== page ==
Older age                    It is estimated that 60-year-old divers have 30% more “silent” bubbles than divers half their age. Silent bubbles
                             are nitrogen bubbles that form after a “safe” dive, and generally cause no obvious symptoms.
Smoking                      Heavy smokers who develop DCI are at approximately twice the risk of experiencing severe symptoms as non-smokers.
Patent Foramen               Thirty percent of adults have a patent foramen ovale. This congenital opening in the heart generally closes at birth.
Ovale                        When it fails to close, there is a direct route for gas emboli to enter the circulatory system and bypass the normal
                             filtering that occurs in the capillary bed of the lungs.
Pregnancy                    Diving is not recommended for those who are pregnant as the fetus absorbs nitrogen from the mother through
                             the umbilical cord. A fetus doesn’t clear nitrogen as quickly as the mother and if nitrogen bubbles form,
                             the bubbles may bypass the lungs through the foramen ovale and an embolus travel directly to the brain.
                             Fetal blindness has been reported as a consequence of hyperbaric therapy for pregnant divers who developed DCI.
Flying after a dive          In an attempt to save fuel costs, commercial airlines set cabin pressure much lower than the pressure at sea level.
                             This means that for those who have just completed a dive, further decompression continues as the plane ascends
                             to cruising altitudes. Recommendations are to wait 12 hours before flying after a no-decompression dive, at least
                             24 hours after a decompression dive and 72 hours after hyperbaric therapy.
Dehydration                  In a review of patients requiring hyperbaric therapy, 90% were dehydrated. Pushing fluids during diving
                             periods is essential.
Alcohol consumption          Impairs judgment and can predispose to dehydration, vasodilation, and heat loss.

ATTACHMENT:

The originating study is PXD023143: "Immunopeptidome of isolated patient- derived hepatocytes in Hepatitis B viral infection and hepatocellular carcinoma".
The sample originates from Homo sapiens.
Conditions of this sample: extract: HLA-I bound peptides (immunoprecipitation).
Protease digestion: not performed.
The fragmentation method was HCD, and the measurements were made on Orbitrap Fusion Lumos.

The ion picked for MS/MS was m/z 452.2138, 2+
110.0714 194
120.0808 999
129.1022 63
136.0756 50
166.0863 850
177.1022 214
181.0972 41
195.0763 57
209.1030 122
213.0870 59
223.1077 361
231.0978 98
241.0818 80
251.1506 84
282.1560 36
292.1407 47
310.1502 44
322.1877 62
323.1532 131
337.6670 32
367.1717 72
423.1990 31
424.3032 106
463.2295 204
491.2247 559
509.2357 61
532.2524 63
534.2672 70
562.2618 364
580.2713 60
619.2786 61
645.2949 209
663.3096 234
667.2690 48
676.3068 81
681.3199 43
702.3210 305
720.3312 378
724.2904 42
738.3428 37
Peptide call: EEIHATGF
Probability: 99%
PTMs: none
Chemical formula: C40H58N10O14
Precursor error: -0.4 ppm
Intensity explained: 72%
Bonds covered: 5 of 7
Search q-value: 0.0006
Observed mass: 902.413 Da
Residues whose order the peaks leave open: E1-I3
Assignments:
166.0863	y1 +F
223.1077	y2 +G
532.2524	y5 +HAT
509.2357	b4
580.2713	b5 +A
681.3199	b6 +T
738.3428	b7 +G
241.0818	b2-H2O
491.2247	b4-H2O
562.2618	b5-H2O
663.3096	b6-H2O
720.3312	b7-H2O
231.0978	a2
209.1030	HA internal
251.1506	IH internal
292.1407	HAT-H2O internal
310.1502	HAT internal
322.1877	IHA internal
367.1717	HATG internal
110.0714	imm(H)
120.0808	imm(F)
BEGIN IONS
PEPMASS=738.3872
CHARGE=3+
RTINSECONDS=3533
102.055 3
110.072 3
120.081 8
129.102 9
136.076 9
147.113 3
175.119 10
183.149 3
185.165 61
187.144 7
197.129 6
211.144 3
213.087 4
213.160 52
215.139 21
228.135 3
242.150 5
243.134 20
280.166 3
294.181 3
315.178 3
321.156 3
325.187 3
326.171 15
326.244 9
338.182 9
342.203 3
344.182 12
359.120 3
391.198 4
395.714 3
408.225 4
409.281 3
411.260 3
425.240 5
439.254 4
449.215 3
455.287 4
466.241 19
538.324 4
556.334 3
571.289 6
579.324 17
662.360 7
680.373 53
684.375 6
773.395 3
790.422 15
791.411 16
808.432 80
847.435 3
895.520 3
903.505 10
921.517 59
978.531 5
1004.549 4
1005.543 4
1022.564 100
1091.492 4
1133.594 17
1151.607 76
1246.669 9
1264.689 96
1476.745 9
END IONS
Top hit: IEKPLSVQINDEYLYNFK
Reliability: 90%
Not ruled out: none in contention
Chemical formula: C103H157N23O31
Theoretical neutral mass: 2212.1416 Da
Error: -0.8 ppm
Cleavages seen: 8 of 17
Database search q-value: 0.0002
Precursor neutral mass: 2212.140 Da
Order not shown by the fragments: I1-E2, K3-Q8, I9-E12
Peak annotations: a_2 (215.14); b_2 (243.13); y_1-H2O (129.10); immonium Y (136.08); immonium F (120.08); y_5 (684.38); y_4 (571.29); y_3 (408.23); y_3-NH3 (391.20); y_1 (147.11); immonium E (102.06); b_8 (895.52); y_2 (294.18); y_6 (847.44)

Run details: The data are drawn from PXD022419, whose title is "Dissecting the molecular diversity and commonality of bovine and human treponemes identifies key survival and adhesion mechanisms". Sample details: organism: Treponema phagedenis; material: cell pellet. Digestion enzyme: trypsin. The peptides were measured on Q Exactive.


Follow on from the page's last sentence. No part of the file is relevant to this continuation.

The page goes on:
Physical injury              Scarring and alterations in local tissue may increase a divers risk.


shock, pulmonary emboli and myocardial infarction                                from a dive.13 Presentations may include unconsciousness,
represent potentially fatal cardiopulmonary complications.                       hemispheric deficits (motor and/or sensory), convulsions,
Pain is reported in only about 30% of cases of type 2                            and confusion.14 Peripheral neuropathy and pain, which
DCS, and occurs most often in the abdominal and thoracic                         are commonly encountered in DCS, are not typically
regions.7                                                                        experienced by patients suffering from AGE. Common
                                                                                 signs and symptoms of DCS and AGE are included
Arterial Gas Embolization                                                        in Table II.
The most severe form of decompression illness, known as
arterial gas embolization (AGE), results from pulmonary                          Temporal Profile of Decompression Illness
barotrauma. If a diver surfaces too quickly and/or fails to                      The temporal profile, in relation to the most recent dive,
exhale appropriately, air trapped in the lungs expands                           is imperative as most clinicians define DCS as the
during ascent and ruptures the alveoli introducing gas                           emergence of signs and symptoms 10 minutes after a
emboli directly into the pulmonary venous system where                           diver has surfaced. Symptoms of DCS develop more
they are carried to the heart and then into the systemic                         slowly than those associated with AGE. Approximately
circulation. Emboli can travel throughout the body and                           50% of individuals diagnosed with DCS will develop
occlude vessels, inducing damage through ischemic                                symptoms within 1 hour after surfacing and 90% of